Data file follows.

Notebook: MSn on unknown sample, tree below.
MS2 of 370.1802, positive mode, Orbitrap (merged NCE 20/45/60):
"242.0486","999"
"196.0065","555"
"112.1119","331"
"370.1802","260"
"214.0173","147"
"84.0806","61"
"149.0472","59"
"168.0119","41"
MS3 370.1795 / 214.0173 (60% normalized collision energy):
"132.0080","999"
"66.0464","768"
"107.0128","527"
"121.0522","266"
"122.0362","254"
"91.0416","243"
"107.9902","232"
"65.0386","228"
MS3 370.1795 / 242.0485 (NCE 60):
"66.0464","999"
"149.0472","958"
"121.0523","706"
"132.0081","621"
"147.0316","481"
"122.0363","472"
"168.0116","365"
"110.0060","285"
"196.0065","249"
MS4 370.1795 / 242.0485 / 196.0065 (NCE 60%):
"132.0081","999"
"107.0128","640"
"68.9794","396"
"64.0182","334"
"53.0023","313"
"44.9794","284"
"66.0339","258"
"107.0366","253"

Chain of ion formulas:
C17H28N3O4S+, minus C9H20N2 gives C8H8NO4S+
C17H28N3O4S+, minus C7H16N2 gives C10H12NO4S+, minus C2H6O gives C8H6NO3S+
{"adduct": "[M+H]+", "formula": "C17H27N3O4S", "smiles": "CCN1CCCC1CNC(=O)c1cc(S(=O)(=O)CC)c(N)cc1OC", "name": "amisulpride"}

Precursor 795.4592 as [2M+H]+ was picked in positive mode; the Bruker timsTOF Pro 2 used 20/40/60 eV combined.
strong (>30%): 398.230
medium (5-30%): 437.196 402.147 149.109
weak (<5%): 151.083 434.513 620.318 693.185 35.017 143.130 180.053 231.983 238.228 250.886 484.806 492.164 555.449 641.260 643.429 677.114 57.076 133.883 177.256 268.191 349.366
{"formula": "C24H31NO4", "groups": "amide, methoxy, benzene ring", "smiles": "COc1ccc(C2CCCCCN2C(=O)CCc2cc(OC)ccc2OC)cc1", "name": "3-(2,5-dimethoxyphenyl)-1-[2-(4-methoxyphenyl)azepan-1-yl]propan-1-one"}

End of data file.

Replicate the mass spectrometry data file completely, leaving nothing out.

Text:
Notebook: MSn on unknown sample, tree below.
MS2 of 370.1802, positive mode, Orbitrap (merged NCE 20/45/60):
"242.0486","999"
"196.0065","555"
"112.1119","331"
"370.1802","260"
"214.0173","147"
"84.0806","61"
"149.0472","59"
"168.0119","41"
MS3 370.1795 / 214.0173 (60% normalized collision energy):
"132.0080","999"
"66.0464","768"
"107.0128","527"
"121.0522","266"
"122.0362","254"
"91.0416","243"
"107.9902","232"
"65.0386","228"
MS3 370.1795 / 242.0485 (NCE 60):
"66.0464","999"
"149.0472","958"
"121.0523","706"
"132.0081","621"
"147.0316","481"
"122.0363","472"
"168.0116","365"
"110.0060","285"
"196.0065","249"
MS4 370.1795 / 242.0485 / 196.0065 (NCE 60%):
"132.0081","999"
"107.0128","640"
"68.9794","396"
"64.0182","334"
"53.0023","313"
"44.9794","284"
"66.0339","258"
"107.0366","253"

Chain of ion formulas:
C17H28N3O4S+, minus C9H20N2 gives C8H8NO4S+
C17H28N3O4S+, minus C7H16N2 gives C10H12NO4S+, minus C2H6O gives C8H6NO3S+
{"adduct": "[M+H]+", "formula": "C17H27N3O4S", "smiles": "CCN1CCCC1CNC(=O)c1cc(S(=O)(=O)CC)c(N)cc1OC", "name": "amisulpride"}

Precursor 795.4592 as [2M+H]+ was picked in positive mode; the Bruker timsTOF Pro 2 used 20/40/60 eV combined.
strong (>30%): 398.230
medium (5-30%): 437.196 402.147 149.109
weak (<5%): 151.083 434.513 620.318 693.185 35.017 143.130 180.053 231.983 238.228 250.886 484.806 492.164 555.449 641.260 643.429 677.114 57.076 133.883 177.256 268.191 349.366
{"formula": "C24H31NO4", "groups": "amide, methoxy, benzene ring", "smiles": "COc1ccc(C2CCCCCN2C(=O)CCc2cc(OC)ccc2OC)cc1", "name": "3-(2,5-dimethoxyphenyl)-1-[2-(4-methoxyphenyl)azepan-1-yl]propan-1-one"}